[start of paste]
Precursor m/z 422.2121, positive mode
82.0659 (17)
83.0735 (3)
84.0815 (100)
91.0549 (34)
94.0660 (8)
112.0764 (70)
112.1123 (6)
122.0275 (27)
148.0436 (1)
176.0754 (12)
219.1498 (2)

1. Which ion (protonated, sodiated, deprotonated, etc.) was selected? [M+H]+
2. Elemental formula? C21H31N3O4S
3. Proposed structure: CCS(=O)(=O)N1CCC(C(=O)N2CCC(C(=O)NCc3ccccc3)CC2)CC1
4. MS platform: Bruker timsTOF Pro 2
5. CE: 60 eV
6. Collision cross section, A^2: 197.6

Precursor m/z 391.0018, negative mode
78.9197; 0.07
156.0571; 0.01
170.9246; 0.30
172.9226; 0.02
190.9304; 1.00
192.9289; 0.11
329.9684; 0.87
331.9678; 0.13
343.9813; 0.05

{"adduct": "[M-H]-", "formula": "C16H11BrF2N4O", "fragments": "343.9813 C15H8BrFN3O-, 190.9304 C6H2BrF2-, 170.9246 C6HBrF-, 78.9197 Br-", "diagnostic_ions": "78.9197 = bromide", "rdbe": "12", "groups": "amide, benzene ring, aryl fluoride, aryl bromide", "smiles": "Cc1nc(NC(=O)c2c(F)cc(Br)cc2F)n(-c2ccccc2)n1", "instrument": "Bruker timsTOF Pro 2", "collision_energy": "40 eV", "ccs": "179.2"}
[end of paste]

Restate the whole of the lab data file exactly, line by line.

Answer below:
Precursor m/z 422.2121, positive mode
82.0659 (17)
83.0735 (3)
84.0815 (100)
91.0549 (34)
94.0660 (8)
112.0764 (70)
112.1123 (6)
122.0275 (27)
148.0436 (1)
176.0754 (12)
219.1498 (2)

1. Which ion (protonated, sodiated, deprotonated, etc.) was selected? [M+H]+
2. Elemental formula? C21H31N3O4S
3. Proposed structure: CCS(=O)(=O)N1CCC(C(=O)N2CCC(C(=O)NCc3ccccc3)CC2)CC1
4. MS platform: Bruker timsTOF Pro 2
5. CE: 60 eV
6. Collision cross section, A^2: 197.6

Precursor m/z 391.0018, negative mode
78.9197; 0.07
156.0571; 0.01
170.9246; 0.30
172.9226; 0.02
190.9304; 1.00
192.9289; 0.11
329.9684; 0.87
331.9678; 0.13
343.9813; 0.05

{"adduct": "[M-H]-", "formula": "C16H11BrF2N4O", "fragments": "343.9813 C15H8BrFN3O-, 190.9304 C6H2BrF2-, 170.9246 C6HBrF-, 78.9197 Br-", "diagnostic_ions": "78.9197 = bromide", "rdbe": "12", "groups": "amide, benzene ring, aryl fluoride, aryl bromide", "smiles": "Cc1nc(NC(=O)c2c(F)cc(Br)cc2F)n(-c2ccccc2)n1", "instrument": "Bruker timsTOF Pro 2", "collision_energy": "40 eV", "ccs": "179.2"}